Metro Weekly

Baltimore teenager becomes 17th trans person killed in the U.S. so far this year

Police are appealing for information after 17-year-old Bailey Reeves was shot and killed on Labor Day

Source: Ted Eytan – Flickr

A transgender teenager was shot and killed in Baltimore over the Labor Day weekend, becoming the 17th trans person killed in the U.S. so far this year.

Local police say Bailey Reeves, 17, was shot on Monday, Sept. 2, just after 8 p.m. in the city’s Woodbrook neighborhood.

Reeves was reportedly leaving a party on Parkwood Avenue, when neighbors heard gunshots and screaming.

“On September 2, 2019, at approximately 8:05 p.m., Northeast District patrol officers responded to the 4300 block of Parkwood Avenue for a report of a shooting,” Baltimore Police Department wrote on Facebook. “Upon officers arrival, they located a female suffering from gunshot wounds to the torso. The victim was transported to an area hospital where she later died.”

Speaking to ABC affiliate WMAR, a 16-year-old neighbor said she and her family heard three shots, then “a girl screaming ‘My friend! Someone help my friend! Call 911!'”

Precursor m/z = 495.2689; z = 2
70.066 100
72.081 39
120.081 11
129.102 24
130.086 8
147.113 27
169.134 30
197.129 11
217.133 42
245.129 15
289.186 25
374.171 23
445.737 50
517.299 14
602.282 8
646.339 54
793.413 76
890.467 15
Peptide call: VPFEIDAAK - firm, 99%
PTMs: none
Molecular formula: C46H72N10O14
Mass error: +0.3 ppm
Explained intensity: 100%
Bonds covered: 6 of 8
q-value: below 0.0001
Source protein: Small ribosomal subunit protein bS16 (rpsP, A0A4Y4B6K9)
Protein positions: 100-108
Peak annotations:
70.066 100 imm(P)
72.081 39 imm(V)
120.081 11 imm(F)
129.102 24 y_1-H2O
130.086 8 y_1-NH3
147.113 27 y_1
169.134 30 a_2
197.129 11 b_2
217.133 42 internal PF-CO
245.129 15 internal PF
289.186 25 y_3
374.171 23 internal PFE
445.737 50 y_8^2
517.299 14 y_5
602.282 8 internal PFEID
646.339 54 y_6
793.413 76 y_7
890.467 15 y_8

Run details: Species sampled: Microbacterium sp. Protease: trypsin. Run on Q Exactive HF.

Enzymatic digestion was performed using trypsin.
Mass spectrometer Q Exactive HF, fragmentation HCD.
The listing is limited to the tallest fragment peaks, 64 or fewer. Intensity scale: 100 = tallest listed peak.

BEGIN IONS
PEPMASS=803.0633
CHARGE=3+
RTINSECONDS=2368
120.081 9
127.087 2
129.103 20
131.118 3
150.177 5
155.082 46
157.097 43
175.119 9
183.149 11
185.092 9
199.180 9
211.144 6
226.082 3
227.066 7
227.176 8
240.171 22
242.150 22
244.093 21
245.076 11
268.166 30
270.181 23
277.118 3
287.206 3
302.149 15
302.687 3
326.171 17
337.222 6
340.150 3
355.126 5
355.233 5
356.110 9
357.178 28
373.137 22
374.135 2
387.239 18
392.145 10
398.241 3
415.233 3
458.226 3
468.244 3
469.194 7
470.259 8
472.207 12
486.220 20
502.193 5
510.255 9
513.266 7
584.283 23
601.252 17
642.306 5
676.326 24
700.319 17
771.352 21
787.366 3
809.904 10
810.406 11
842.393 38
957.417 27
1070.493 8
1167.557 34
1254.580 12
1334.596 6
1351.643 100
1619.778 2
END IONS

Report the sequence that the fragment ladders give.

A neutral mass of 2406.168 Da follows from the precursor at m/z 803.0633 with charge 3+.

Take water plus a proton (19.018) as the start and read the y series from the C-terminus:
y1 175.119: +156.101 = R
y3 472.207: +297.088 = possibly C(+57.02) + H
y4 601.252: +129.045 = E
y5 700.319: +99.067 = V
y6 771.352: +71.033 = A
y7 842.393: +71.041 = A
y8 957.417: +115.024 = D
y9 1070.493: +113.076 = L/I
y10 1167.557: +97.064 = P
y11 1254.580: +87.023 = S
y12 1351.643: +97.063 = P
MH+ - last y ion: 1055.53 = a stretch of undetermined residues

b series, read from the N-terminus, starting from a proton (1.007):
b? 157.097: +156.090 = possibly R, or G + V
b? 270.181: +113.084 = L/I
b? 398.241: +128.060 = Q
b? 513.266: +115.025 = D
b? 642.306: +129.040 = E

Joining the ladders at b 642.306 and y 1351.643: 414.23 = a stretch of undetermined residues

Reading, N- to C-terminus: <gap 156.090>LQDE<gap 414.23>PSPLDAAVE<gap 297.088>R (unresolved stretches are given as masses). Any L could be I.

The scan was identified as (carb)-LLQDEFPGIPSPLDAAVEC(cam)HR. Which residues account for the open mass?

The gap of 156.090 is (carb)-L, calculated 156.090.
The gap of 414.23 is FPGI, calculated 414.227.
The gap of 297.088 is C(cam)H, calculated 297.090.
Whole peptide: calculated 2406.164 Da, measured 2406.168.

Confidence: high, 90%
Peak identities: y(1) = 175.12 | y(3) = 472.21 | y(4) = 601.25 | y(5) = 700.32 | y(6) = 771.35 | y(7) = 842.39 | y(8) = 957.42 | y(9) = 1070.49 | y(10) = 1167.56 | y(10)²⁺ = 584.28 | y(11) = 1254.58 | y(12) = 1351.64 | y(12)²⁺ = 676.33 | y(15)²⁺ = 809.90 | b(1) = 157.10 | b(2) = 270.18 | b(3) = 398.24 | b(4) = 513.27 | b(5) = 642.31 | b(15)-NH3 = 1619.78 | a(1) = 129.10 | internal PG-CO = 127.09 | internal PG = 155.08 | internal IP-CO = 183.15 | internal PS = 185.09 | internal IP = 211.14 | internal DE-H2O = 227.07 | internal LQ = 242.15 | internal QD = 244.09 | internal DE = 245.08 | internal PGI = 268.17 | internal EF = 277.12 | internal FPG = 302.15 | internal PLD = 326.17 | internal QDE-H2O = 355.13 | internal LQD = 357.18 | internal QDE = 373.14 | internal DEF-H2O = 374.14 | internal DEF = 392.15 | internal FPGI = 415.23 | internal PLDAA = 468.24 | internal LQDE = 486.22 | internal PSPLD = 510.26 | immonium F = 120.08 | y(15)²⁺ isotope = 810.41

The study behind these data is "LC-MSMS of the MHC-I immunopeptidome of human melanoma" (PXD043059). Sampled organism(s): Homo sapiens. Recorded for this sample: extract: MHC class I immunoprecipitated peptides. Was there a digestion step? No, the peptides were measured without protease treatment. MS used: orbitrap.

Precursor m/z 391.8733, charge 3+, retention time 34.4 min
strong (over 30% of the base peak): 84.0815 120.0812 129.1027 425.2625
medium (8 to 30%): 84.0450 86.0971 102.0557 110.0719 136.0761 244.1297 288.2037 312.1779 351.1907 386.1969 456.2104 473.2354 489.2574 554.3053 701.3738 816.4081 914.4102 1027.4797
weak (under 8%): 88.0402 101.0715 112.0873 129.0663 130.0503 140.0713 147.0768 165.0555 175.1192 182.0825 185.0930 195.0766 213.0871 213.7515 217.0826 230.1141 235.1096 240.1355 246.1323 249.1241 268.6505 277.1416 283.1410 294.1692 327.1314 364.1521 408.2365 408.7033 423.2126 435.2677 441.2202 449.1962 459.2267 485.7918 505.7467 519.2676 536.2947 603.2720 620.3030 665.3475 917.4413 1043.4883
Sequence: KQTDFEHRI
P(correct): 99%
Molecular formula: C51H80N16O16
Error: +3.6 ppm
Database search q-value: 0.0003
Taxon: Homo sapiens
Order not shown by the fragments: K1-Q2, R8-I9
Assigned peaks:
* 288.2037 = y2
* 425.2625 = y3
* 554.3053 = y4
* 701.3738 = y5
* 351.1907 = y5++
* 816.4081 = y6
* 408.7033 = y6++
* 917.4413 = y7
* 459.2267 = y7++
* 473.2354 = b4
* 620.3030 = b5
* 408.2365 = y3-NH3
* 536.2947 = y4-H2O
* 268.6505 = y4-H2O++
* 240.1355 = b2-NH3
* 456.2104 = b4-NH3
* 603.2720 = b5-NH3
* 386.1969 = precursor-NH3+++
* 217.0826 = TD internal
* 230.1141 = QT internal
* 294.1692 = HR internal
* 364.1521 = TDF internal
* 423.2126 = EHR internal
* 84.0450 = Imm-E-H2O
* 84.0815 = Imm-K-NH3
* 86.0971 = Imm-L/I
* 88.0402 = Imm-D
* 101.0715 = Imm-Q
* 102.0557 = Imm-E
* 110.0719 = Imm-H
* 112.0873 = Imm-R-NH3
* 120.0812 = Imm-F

“We saw her laying in the middle of the street in a pool of blood, it even traumatized me,” she said. “She was like a year older than me. I couldn’t even imagine if it was me and my friends.”

Detectives reportedly spent hours in the area searching for evidence and speaking to neighbors, but according to CBS 13 Baltimore no suspects or motives have yet been identified.

Homicide detectives are asking anyone with information to contact them at 410-396-2100 or Metro Crime Stoppers at 1-866-7lockup.

Reeves’ death raises the number of trans people killed so far this year to 17, with most of those victims trans women of color. The majority of deaths have been due to gun violence.

The rates of violence against transgender people are so outsized in relation to their share of the population that the American Medical Association issued a statement calling it an “epidemic.”

The AMA is publicly calling for an end to “the epidemic of violence against the transgender community, especially the amplified physical dangers faced by transgender people of color.”

Last month, the city of Houston, Texas, lit city hall and bridges near the city’s “gayborhood” in the colors of the trans flag in honor of Tracy Single, a trans woman who was shot and killed at a gas station in the city.

And following a mass shooting in Dayton, Ohio, it emerged that one of the victims was the shooter’s own transgender brother, Jordan Cofer.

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Rhuaridh Marr is Metro Weekly's managing editor. He can be reached at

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